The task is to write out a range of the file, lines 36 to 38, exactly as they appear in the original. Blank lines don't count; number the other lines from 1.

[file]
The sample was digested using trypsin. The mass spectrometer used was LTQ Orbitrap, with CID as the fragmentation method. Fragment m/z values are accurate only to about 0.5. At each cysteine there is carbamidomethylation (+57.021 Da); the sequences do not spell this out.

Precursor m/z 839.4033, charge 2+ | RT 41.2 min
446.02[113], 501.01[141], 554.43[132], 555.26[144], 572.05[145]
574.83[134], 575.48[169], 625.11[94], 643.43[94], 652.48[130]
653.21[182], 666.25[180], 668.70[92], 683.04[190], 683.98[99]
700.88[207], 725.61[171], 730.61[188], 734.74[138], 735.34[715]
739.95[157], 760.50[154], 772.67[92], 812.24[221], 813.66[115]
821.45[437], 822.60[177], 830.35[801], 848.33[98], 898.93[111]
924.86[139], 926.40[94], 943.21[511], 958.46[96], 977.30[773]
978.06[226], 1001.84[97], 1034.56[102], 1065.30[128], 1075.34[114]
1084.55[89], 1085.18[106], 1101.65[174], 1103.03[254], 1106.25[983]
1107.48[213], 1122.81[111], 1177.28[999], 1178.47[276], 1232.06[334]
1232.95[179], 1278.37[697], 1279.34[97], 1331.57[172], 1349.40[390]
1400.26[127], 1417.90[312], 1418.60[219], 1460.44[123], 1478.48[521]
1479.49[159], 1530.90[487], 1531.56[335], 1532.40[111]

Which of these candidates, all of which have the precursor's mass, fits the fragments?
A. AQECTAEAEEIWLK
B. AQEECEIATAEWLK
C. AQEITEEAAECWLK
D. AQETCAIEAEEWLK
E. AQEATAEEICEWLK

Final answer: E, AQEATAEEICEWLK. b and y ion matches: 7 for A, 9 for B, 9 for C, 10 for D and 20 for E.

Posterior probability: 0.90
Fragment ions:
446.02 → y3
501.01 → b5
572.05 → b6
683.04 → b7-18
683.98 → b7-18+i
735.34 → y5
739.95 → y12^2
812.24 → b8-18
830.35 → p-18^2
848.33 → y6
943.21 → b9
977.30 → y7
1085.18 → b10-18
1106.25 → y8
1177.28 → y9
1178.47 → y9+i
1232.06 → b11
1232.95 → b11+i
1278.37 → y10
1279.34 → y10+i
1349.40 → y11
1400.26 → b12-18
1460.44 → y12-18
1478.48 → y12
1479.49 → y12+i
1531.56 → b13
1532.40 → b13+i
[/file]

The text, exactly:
977.30 → y7
1085.18 → b10-18
1106.25 → y8